Nothing very surprising, just a bunch of new JS code. Keeping the store framework independent is a nice idea. It lowers the barrier of entry for new devs and makes switching frameworks easier.

Let's move on with the new StopWatch component. It displays the nicely formatted time from the clock and adds a reset functionality.

import React from 'react'
import { view } from 'react-easy-state'
import clock from './clock'

function StopWatch () {
  const { time, toggle, reset, isTicking } = clock
  const label = isTicking ? 'Stop' : 'Start'

  return (
    <div>
      <div>{time.seconds}<small>{time.fraction}</small></div>
      <button onClick={toggle}>{label}</button>
      <button onClick={reset}>Reset</button>
    </div>
  )
}

export default view(StopWatch)

The live demo is here. Still not rocket science, but it can compete with the big guys. Google "stopwatch", if you don't believe me.

clock_2

The two rules of Easy State

Hopefully you start to see the pattern form the above examples. Easy State has two simple rules:

  1. Always wrap your state stores with store.
  2. Always wrap your components with view.

Apart from these two, you have total freedom. You can access and manage your state however you want to.

Under the hood

Easy State is a stalker, it secretly keeps track of two things:

  • store tracks every property get and set operation on the state stores,
  • view tracks the currently running render function.

When a store property is used inside a render function, it is paired with the render and saved in a tuple. Later - when the same property is mutated - it looks up all of its saved renders and executes them. This way the view is always kept in sync with the state.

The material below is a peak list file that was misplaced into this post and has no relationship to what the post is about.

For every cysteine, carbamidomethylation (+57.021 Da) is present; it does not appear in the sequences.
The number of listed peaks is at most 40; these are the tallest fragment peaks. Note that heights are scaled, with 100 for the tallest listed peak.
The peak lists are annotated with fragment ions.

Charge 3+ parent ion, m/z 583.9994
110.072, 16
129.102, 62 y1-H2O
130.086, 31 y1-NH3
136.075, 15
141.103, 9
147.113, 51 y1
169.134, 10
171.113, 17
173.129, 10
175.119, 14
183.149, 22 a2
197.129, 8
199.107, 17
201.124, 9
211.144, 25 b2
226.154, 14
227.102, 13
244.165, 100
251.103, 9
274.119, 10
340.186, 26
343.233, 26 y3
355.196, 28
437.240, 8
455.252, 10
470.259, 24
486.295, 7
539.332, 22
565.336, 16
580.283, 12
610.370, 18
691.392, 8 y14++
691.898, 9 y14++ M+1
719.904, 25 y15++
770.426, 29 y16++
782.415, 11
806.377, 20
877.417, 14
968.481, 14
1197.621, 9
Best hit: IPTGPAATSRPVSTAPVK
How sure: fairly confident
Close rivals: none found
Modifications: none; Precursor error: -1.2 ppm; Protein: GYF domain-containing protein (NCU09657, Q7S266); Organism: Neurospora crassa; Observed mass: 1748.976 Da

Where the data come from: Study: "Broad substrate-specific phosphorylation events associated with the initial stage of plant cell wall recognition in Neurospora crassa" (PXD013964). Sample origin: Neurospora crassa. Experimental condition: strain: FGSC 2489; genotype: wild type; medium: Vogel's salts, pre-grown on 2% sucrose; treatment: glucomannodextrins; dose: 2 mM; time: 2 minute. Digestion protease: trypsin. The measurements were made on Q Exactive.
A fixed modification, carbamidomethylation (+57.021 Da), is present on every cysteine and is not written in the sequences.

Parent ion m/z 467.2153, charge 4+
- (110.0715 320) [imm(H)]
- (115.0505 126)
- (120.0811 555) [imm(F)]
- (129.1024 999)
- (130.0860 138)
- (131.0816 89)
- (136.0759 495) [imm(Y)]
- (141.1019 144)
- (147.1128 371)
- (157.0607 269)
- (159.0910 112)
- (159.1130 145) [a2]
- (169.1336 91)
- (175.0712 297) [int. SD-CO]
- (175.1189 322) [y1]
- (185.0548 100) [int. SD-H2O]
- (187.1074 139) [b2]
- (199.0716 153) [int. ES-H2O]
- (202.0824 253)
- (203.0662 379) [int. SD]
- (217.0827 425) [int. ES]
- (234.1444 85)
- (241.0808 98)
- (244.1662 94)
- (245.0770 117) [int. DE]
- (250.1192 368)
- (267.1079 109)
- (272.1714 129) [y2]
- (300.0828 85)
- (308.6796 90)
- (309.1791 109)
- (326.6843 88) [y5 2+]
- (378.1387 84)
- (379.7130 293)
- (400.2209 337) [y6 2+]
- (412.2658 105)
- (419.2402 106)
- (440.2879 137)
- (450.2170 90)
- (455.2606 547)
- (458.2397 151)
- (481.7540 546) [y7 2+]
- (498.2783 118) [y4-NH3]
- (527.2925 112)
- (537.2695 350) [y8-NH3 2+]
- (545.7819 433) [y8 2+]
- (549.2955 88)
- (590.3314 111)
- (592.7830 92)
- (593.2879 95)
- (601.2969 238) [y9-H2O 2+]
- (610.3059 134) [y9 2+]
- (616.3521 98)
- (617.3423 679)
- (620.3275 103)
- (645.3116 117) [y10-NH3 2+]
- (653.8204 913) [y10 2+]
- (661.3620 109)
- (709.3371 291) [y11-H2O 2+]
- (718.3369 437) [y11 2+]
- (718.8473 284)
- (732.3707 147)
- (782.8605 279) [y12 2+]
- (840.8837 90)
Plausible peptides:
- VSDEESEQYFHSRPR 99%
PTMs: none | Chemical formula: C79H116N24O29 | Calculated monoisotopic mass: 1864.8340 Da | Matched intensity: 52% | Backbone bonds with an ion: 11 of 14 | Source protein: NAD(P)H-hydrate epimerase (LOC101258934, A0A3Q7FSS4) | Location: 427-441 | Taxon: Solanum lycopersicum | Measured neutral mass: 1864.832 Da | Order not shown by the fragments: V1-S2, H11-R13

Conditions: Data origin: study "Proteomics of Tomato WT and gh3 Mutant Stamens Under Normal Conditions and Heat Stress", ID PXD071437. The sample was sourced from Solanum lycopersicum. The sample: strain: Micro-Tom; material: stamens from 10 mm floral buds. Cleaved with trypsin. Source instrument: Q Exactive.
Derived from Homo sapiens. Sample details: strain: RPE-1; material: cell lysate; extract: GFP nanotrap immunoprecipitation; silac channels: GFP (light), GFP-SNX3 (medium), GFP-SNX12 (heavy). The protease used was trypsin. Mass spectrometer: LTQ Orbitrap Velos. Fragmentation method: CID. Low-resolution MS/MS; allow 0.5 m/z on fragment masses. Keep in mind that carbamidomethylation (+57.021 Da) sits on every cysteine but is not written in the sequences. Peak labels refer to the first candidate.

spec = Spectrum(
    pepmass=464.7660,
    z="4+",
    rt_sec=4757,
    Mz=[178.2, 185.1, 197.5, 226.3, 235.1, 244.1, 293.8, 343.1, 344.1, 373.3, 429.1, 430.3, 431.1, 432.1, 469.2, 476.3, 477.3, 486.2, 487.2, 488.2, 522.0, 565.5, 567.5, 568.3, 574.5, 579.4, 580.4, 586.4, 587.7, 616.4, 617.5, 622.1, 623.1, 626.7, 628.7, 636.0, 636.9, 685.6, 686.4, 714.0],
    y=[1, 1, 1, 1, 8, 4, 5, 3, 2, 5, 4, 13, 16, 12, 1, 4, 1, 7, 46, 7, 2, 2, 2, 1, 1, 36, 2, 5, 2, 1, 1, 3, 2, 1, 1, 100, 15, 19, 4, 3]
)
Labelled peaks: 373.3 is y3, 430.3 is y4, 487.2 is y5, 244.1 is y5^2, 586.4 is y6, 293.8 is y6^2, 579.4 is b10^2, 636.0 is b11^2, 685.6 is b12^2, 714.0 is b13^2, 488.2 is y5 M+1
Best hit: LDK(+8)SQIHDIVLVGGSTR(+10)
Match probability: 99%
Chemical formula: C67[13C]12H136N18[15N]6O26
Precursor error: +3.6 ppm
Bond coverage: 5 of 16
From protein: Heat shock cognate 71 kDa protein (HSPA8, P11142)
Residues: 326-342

Let's move inside our stopwatch and see what's going on there.

  1. StopWatch is rendered for the first time. view saves the fact that StopWatch is currently rendering.
  2. StopWatch uses the time, isTicking, ticks and intervalId properties of the clock store during its render. All of these get operations are intercepted by the store Proxy and Easy State takes mental notes: StopWatch is using these properties to render.
  3. The user presses the Start button, which starts an interval and sets intervalId. The set operation is intercepted by the store Proxy, which realizes that intervalId (and isTicking) changed. Easy State re-renders every component, which relies on these properties. In our case, this means StopWatch.
  4. The interval increments ticks every 10 milliseconds. Easy State knows that StopWatch uses ticks and re-renders the component every time ticks is incremented.

Why should I try it?

Easy State is based on an old idea - called transparent reactive programming - which is used by VueJS and MobX for example. The innovation lies in the implementation, not the concept.

Both MobX and VueJS use ES5 getters and setters to track property access and mutation on the stores. This approach has limitations - like arrays and expando properties - which require workarounds from your side.

By using ES6 Proxies, Easy State can finally complete the magic of transparent reactivity. It can track anything from dynamic properties to delete operations, inherited properties, iteration, enumeration and property accessors. It won't ruin the reactive fun with exotic bugs and workarounds.

If this article captured your interest please help by sharing it. Also check out the Easy State repo and leave a star before you go.

Thank you!